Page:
Canadian Security Magazine

Gone in 30 seconds: Behind the rise of car thefts across Canada

By The Canadian Press   

News Transportation Access Control car theft physical security

Liam Casey

It is a golden time for car thieves.

New technology has made it far easier to steal vehicles and a pandemic-driven shortage of semiconductor chips needed for new cars has increased the demand for them, investigators say.

Detectives have seen thieves on surveillance video snatch cars in as little as thirty seconds, right out of someone’s driveway while the owners sleep. There’s a good chance a stolen car will never be recovered, investigators say. In mid-October, Judy Huyer drove to Sherway Gardens, a mall in Toronto’s west end. After a 20-minute shop, she returned outside to find her 2021 Honda CR-V had vanished.

“I was actually really pissed,” said Huyer, 60. “I went to security and they thought I was an old lady who just forgot where she parked her car.”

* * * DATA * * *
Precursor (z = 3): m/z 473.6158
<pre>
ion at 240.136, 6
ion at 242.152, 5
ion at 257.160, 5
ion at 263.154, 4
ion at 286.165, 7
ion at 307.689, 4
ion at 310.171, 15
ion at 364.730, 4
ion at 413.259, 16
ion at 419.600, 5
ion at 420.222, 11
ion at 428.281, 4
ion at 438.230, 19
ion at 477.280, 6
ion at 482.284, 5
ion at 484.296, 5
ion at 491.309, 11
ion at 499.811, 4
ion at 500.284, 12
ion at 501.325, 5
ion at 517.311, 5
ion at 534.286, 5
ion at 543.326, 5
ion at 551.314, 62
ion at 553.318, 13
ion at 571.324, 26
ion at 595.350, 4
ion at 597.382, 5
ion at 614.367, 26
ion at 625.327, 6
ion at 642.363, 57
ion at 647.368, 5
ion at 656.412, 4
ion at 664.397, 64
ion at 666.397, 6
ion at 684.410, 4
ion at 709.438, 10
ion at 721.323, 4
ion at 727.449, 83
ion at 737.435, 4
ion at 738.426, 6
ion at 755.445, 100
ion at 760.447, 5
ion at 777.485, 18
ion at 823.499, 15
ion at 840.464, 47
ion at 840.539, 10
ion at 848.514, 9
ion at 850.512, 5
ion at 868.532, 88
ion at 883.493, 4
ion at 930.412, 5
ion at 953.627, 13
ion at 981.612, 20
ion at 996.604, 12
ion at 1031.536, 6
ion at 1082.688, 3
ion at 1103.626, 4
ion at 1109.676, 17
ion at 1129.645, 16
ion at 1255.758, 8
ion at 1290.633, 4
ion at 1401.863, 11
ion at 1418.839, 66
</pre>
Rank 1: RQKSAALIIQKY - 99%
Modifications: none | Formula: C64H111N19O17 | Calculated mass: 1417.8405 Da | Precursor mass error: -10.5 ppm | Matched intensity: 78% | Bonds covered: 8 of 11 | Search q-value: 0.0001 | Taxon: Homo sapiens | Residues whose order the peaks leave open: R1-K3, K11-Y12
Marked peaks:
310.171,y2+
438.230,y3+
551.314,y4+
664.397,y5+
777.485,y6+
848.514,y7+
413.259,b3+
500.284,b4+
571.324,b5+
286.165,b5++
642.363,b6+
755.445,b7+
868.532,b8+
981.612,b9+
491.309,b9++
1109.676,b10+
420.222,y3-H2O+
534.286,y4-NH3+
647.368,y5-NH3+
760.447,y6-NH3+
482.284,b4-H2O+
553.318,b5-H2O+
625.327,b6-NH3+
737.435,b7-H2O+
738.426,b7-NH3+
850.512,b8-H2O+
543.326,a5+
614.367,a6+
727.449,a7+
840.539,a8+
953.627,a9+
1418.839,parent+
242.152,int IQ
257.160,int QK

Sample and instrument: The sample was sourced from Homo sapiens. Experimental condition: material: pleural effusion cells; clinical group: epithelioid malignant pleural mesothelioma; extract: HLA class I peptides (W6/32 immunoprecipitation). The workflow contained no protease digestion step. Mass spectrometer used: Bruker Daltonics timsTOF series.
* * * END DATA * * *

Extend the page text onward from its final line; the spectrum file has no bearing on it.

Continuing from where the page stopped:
She later drove around the lot in her sister’s car, but her vehicle was gone. Grant Stummer had just bought his dream car, a slightly used Ford F-150 Raptor, which he kitted out with new wheels. He said he spent $114,000 on the vehicle in October. Stummer woke up shortly before 7 a.m. one day a few weeks later to brew some coffee when he looked outside his window. The truck was gone.

He looked across to his neighbour’s home, thinking the truck may have, for some unexplained reason, rolled down the driveway and onto his neighbour’s property. It didn’t.

“It was a real, real downer,” Stummer said. Huyer and Stummer are among a growing club of owners who’ve lost cars to thieves.

About 80,000 vehicles were stolen in the past year, a one per cent increase from the previous year, according to Equite Association, a new organization formed from the investigative branch of the Insurance Bureau of Canada and CANATICS, which analyzes auto thefts across the country.